Born in Motthaven, South Bronx and now residing in North Carolina, Elijah formed a love for Hip-Hop early, writing rhymes at the tender age of six and looking up to lyrical greats like Big L, Biggie, 2Pac, Jay Z, and other countless artists from the Golden Era.
Aware that he was born in the birthplace of Hip-Hop, Elijah ensures that his lyrical content and style stays true to the culture as he touches on substantial, real-life topics despite his age.
“I’ve had people tell me that I was ahead of my time and in the wrong era. As an artist about those lyrics and that conscious, it’s not too many emcees that can touch on real topics especially at my age. That’s why I praise Mobb Deep, Big Pun and Rakim.” – Elijah
Elijah’s currently working on building his Y.B.A.I. movement which stands for ‘Young, Black, and Intelligent’ and putting the finishing touches on his upcoming EP via Empire Music Group and Lions Mane Records.
We caught up with the young emcee to chat about his creative process, musical influences, dream collabs and more.
Read on to get to know Elijah The Young Prophit.
The Dope Show: What is the music scene like in your hometown?
Elijah The Young Prophit: The Bronx has a few artists here and there. I don’t know about underground but there are some mainstream artists hailing from the boogie down. Cardi B, Fat Joe, Cory Gunz, Swizz Beats, and A Boogie Wit Da Hoodie to name a few.
I feel like the Bronx is missing its sound. Even with all of these artists, it still feels to me that it’s not all the way there. One of my goals is to put Bronx back on the map and let these kids know where Hip-Hop originated.
TDS: Would you say that you your music fits the sound of your city or does it go against the grain?
Elijah: The Bronx? Definitely. But the city I am currently living in? No way. I was born in MottHaven, South Bronx and moved down here at a young age so I kind of had to adapt to this environment but that didn’t stop my sound from keeping its NY roots and heritage.
Here in Charlotte, I think there is very little opportunity for me and if I were to expand and get to other states that share more than one sound, my sound would be welcomed with open arms. Everything is a process though and I’m willing to wait and work as long as possible for my success.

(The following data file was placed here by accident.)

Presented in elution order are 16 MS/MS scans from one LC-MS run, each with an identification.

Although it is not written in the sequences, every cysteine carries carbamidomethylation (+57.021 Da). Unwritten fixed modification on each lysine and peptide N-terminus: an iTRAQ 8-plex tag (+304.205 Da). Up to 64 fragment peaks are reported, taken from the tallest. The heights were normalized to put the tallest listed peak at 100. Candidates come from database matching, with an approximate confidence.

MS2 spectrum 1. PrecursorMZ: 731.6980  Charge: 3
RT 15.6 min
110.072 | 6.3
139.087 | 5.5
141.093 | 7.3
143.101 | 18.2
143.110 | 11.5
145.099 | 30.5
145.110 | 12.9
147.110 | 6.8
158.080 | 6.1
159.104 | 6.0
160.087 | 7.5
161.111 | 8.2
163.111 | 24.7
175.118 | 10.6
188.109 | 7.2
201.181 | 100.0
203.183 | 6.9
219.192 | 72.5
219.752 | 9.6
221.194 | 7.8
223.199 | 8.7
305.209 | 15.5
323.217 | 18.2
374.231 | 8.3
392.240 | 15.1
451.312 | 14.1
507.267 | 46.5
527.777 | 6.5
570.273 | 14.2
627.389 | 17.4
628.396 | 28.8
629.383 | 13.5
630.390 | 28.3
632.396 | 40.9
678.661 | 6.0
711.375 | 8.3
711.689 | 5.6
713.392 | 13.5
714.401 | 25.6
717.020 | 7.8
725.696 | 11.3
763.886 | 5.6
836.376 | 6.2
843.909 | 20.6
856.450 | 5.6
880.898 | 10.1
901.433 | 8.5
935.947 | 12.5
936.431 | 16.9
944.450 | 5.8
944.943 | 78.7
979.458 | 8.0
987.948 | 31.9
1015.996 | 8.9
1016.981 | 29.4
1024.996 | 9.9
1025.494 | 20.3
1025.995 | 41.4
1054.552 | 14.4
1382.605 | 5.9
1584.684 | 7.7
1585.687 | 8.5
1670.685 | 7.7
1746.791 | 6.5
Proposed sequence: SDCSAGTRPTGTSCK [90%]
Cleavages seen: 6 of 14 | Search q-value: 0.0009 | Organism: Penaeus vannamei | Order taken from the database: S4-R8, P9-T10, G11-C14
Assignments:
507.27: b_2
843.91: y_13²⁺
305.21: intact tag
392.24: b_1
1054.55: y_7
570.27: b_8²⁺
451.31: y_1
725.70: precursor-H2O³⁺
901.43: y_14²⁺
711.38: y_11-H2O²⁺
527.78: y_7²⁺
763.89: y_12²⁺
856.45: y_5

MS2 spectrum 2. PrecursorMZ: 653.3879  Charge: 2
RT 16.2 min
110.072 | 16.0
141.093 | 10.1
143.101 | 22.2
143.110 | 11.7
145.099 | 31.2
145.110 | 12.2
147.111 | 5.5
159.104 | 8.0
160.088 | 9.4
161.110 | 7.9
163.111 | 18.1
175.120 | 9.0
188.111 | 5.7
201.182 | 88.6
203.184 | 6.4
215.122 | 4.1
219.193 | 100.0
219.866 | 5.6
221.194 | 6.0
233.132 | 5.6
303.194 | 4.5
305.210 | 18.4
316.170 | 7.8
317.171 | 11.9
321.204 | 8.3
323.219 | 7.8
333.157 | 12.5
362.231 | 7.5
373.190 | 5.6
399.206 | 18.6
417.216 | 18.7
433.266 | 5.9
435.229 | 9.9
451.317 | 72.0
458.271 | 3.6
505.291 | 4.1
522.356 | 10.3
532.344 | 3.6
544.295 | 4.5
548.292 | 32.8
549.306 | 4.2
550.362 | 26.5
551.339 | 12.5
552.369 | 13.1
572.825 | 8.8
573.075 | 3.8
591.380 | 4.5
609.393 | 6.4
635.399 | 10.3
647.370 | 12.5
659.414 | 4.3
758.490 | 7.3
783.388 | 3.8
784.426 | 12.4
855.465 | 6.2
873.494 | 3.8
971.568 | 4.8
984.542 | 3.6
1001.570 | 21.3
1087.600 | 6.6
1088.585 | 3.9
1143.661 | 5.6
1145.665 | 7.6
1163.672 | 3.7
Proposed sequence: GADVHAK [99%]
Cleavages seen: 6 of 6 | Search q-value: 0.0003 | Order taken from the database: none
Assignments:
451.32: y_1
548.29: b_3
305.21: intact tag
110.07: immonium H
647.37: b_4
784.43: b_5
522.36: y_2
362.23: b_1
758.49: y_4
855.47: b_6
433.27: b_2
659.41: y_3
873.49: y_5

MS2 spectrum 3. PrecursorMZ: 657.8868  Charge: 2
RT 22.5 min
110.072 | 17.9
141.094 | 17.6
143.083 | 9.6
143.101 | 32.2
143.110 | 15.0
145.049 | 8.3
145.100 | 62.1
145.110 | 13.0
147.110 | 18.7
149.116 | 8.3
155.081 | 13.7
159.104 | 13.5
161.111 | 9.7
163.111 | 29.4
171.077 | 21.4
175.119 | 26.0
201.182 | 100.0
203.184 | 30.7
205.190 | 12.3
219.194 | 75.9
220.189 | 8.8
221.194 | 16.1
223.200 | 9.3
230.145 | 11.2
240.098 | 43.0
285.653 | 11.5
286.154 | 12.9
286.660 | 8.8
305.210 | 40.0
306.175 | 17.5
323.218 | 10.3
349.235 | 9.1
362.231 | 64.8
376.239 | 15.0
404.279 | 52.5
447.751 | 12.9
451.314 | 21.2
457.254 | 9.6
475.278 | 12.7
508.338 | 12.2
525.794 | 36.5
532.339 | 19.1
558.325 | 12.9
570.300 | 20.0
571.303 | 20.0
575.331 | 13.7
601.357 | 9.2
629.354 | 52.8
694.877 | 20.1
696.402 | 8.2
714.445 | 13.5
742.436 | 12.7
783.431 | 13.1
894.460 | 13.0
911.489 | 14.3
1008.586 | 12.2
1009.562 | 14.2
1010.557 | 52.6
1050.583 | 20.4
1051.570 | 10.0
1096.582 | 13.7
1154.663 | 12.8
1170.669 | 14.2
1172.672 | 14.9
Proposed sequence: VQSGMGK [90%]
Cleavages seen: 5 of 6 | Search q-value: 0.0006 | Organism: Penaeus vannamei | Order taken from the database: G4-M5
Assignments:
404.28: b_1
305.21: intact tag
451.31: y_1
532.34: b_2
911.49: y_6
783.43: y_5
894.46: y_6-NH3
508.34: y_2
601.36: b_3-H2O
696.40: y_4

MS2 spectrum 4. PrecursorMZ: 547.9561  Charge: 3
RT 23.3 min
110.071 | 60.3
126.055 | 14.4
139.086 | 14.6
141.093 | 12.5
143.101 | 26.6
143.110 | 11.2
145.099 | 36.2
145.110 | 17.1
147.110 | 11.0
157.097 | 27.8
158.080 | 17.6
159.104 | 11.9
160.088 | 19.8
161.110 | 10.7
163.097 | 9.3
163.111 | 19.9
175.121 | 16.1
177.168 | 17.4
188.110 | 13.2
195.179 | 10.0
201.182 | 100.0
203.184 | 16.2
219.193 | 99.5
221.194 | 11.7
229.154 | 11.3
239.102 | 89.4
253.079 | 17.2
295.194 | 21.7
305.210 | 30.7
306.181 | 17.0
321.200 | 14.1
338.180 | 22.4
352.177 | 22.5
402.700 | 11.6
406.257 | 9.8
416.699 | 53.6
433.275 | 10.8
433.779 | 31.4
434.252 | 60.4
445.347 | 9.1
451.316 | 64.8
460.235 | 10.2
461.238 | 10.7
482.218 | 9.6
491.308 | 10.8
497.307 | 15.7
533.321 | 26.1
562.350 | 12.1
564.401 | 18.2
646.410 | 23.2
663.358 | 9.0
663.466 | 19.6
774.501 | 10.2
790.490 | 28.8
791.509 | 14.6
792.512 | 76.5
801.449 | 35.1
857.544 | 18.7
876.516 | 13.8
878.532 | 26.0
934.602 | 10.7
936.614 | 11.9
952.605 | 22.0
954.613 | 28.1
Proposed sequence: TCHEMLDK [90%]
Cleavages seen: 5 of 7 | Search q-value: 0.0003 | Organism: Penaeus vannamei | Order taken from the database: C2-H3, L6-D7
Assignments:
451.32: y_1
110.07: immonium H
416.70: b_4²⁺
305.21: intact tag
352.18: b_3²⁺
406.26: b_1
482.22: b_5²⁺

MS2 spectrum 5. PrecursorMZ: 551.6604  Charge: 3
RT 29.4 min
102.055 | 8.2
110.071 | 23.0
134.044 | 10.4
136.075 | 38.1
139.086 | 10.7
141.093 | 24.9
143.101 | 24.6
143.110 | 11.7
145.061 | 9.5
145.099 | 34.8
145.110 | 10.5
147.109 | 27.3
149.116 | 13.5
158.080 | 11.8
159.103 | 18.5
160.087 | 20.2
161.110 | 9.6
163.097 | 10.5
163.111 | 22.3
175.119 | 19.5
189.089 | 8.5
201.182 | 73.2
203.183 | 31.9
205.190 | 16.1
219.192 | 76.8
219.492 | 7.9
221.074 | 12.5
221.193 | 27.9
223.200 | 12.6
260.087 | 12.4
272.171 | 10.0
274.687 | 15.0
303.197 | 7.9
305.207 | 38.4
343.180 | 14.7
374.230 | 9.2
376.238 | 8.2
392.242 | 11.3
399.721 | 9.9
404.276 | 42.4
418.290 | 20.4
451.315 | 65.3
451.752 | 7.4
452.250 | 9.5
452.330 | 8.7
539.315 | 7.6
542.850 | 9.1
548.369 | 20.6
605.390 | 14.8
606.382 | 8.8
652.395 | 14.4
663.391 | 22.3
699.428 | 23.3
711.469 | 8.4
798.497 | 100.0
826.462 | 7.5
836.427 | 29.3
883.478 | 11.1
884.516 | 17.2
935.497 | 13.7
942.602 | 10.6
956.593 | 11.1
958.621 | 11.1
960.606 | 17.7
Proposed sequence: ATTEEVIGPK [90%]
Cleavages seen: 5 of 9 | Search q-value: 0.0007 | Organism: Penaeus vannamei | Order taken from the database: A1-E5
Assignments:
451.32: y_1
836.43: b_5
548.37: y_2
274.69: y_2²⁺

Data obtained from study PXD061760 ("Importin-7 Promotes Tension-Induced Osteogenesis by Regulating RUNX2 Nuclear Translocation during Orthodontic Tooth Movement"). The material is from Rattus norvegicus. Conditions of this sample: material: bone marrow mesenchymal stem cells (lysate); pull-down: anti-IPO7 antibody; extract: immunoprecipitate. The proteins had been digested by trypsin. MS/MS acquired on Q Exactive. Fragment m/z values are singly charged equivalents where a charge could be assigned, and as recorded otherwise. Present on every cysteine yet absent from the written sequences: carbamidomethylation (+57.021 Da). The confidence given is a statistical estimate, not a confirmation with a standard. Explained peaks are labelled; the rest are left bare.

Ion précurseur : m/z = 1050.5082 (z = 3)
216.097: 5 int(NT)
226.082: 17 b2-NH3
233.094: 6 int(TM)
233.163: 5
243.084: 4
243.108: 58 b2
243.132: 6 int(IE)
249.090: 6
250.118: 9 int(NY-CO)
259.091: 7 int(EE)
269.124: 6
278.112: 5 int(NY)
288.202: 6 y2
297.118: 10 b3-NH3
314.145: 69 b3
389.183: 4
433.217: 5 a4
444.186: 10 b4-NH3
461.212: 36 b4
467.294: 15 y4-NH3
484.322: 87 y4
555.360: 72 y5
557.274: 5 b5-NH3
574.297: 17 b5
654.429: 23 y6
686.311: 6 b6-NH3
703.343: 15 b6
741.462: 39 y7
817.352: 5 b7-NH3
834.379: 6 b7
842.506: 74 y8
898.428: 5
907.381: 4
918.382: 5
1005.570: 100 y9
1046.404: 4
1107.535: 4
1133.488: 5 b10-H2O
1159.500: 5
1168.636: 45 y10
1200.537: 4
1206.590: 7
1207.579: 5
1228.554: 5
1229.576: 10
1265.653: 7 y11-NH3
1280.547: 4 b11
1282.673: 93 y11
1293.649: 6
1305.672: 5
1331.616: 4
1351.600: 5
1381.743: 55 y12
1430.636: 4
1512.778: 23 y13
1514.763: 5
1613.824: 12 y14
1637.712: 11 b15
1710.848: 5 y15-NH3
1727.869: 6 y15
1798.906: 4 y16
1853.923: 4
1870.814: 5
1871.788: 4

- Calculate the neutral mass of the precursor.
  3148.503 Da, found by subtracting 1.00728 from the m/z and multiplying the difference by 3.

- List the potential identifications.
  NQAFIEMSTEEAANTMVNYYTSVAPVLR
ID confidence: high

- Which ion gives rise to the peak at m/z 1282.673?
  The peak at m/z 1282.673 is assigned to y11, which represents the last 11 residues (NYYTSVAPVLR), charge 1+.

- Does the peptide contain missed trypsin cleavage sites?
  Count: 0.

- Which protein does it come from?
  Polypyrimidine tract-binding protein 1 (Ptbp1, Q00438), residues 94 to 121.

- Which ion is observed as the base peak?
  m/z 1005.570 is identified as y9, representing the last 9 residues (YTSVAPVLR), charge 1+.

TDS: How would you describe your style?
Elijah: I feel as though my style is ahead of its time, and in the 90’s category when it comes to flow. I have people tell me I’m very witty and metaphorical when it comes to my lyrics. But in a track, I look for more than wordplay and punchlines. I want the listener to respect my effort and skill but also leave with something that will keep them thinking and wanting to come back for more.
I’m a very obsessive person too, If I don’t like something, I redo the entire verse or if I don’t like the cadence, I’ll try out different cadences until I find the perfect one. My style is ancient to the game but I’m hoping to turn something ancient into something new for the youth.
TDS: When did you start making music and what made you start?
Elijah: I started writing lyrics when I was 6 years-old and doing cover songs at the age of 2. It sounds crazy but I’ve been surrounded by music mostly all of my 15 years.
I really don’t know why I started writing. I think I was listening to Reasonable Doubt one day and thought to myself “I wanna rap.” And ever since then, I’ve been writing music. It’s been 9 years and counting.
TDS: Who were some of your musical influences that inspired you to make music?
Elijah: Biggie, Nas, Big L, and Jay Z are the main influences but Jay Z has the most influence on my style.
TDS: Who would your dream collaboration be with?
Elijah: My dream collaboration would be Nas. Our flow and delivery is perfect for one another. If I ever got the offer, there’s no way I’d refuse.
TDS: What is the creative process like while making your EP?
Elijah: The working process isn’t slow but it isn’t quick at the same. When I’m working on a project, I like to examine each and every piece precisely so I know what to keep and to throw out. I always find need for improvement but I never stress or overwork myself. It’s not difficult to write the songs, I just like to make everything precise before it takes the public ear. Obsession at its finest.
TDS: How do you want the public to receive the EP? And are you looking to make a huge impact or individually touch people who feel connected to your music?
Elijah: I want to make a huge impact because they’ve seen what I can do here and there but once I hit them with the EP, they won’t know what to do with themselves. It’s so versatile, some people have mistaken me for another person on some tracks. I feel like this game needs versatility and substance and this EP is filled with it. Get ready Hip-Hop, here I come.
TDS: Aside from the EP, what do you have coming in the near future?
Elijah: After the EP is done and sent to the world, I’ll start working on my very first mixtape. The first mixtape is a milestone in any rapper’s career so it’s extremely important that I do this. I plan to get to work as soon as possible and make more songs that people will remember for a very long time.
TDS: Any shout outs?
Elijah: I want to give a shout to my manager J Money. Lyes Papparazzi, The Legendary CutLord DJ Swift, Young Fortune, my bro Jaland D Jones, Da General, and Big Seven from Time2GrindRadio. These are wonderful people that I am grateful to have in my corner.